On November 12th, Public Relations Coordinator, Emily Dennin visited the Lake Placid Olympic Sports Complex combined bobsled, luge and skeleton track for an incredibly special morning of sliding with a dozen veterans turned Paralympic athletes. From November 9th through the 13th, the group visited Lake Placid, many for the second time, to participate in a bobsledding and skeleton camp funded through an Adaptive Sports Grant by the Veterans Administration. While at the track, she spoke with two bobsled athletes, William Silva and Kelly Bailey, who described their stories and take on the unique sport…

Although following very different paths to the military, William Silva and Kelly Bailey share a deep-rooted desire to serve the United States. William Silva continued a family tradition of military service, enlisting in the Marine Corps as an Aircraft Rescue Firefighter and serving until 2001. Kelly Bailey joined the ROTC Reserves in college, motivated by his desire to jump out of planes and confidence in his ability to handle combat. He served as an Infantry Officer in the Army until 2000. As veterans, they describe their motivation to tackle challenges and an overarching responsibility to doing something for the greater good.

Despite both living in the Seattle, Washington area and having the same prosthetist, Will and Kelly had never met until landing in Albany, New York for the first Lake Placid Para-Skeleton and Para-Bobsled Camp in March 2015. With sharp twists and turns, speeds up to 85 mph, chilly temps, and a stretch known as the “Devil’s Highway,” sliding on the Lake Placid Olympic Sports Complex combined bobsled, luge and skeleton track is designed for the thrill seekers and adrenaline junkies. The unique sport of bobsled requires skill, strength, endurance, dedication and drive to be successful. Will and Kelly are two competitors who not only demonstrate these characteristics, but do so as Paralympic athletes. At camp, they became fast friends, formed “Team Seattle” and in spite of challenge and disability, set out to represent the United States in the Paralympic Games.

For Will and Kelly, bobsledding provides a rekindled sense of accomplishment, unity and family, similar to the sentiment in the military, however; in a world full of politics and disagreement, sports competition represents “what is good.” While no longer on active duty, the recently formed bobsled team now feels they may be on track to representing the United States in a different capacity – one that involves flying down a frozen track in a sled, at fast speeds with steep drops and sudden turns. The two are addicted to the adrenaline rush and despite three crashes at camp, the team continues to slide.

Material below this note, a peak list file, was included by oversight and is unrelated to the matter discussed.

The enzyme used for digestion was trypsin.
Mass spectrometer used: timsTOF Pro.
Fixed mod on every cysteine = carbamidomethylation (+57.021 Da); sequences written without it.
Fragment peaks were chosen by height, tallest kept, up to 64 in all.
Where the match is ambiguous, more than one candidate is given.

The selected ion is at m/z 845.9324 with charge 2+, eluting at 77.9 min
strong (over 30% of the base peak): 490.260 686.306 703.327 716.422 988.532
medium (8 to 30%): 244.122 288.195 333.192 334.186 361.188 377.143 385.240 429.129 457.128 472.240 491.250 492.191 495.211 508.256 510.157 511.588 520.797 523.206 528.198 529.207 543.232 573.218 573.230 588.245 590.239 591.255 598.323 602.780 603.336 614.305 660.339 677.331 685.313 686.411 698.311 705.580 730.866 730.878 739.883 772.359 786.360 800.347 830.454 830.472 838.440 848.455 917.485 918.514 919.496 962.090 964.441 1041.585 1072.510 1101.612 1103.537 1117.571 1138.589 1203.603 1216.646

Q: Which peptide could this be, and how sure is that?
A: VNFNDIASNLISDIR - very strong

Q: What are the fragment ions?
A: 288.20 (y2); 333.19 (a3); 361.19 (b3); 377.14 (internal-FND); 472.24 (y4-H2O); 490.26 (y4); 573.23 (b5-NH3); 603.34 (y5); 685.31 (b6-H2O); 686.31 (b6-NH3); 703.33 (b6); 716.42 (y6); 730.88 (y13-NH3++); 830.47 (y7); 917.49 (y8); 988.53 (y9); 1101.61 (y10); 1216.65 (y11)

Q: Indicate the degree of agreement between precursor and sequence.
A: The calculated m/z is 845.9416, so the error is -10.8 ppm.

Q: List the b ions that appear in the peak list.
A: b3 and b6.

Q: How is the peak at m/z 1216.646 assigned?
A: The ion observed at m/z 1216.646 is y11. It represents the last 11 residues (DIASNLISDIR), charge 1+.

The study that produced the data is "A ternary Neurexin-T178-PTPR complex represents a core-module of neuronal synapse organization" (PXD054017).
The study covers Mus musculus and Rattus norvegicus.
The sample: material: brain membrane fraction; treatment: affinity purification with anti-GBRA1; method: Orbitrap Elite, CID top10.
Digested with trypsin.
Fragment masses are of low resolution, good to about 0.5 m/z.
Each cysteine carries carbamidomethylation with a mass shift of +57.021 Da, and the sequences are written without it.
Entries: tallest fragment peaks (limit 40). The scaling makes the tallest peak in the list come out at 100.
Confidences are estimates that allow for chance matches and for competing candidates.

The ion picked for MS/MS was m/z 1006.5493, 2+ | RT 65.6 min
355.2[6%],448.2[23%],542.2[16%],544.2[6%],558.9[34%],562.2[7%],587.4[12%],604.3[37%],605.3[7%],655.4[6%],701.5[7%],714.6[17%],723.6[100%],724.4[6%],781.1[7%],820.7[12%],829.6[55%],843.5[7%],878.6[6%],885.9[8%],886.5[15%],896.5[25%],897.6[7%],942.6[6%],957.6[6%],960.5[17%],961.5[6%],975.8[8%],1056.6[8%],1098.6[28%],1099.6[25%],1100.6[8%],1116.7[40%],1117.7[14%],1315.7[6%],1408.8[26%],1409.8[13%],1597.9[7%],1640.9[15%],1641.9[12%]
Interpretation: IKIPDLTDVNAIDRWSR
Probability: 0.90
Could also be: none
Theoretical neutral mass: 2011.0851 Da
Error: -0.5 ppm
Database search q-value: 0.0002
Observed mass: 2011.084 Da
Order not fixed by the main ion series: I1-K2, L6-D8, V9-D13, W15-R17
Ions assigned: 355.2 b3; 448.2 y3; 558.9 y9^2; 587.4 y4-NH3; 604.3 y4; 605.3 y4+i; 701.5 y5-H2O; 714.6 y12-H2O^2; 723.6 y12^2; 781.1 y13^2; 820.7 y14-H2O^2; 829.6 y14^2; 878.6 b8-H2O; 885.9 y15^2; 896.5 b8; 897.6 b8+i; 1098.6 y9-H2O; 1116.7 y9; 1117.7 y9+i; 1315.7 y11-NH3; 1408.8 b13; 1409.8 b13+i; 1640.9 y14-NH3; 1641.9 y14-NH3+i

After a crash in March, their bobsled slid about 800 Meters before stopping and when medics responded to overturn the sled, they overheard Will ask, “Are you dead mon?” to which Kelly responded, “no mon.” They know that success results from “years of training with many bumps and bruises” and operate with the philosophy that it is important to push the envelope and try everything at least once in life. Silva describes life with a prosthetic as a “bump in the road,” but both athletes maintain a positive outlook that has led to amazing personal and athletic growth, an attitude that will continue to drive the team towards the Olympic dream.

Shot of William Silva and Kelly Bailey looking at camera.

Close up of legs during Skeleton training
Skeleton training
Bobsled training
Bobsled training
Picture of smiling bobsled athlete in yellow helmet.
Adaptive bobsled athlete
USA American flag Bobsled
Back view of Adaptive Skeleton Slider
Adaptive Skeleton Slider
Close up of Bobsled driver in yellow helmet
Bobsled driver
Bobsled Track workers and sliders
Track workers and sliders
Adaptive athlete
Adaptive athlete


William Silva currently lives in Lacey, Washington and works at the Lewis-McChord Joint Military Base as a Fire Inspector.

Kelly Bailey also lives near Seattle, Washington and works at GSA General Services Administration.

The camps at Lake Placid are funded through an Adaptive Sports Grant by the Veterans Administration. Learn more about the Adaptive Sports Foundation.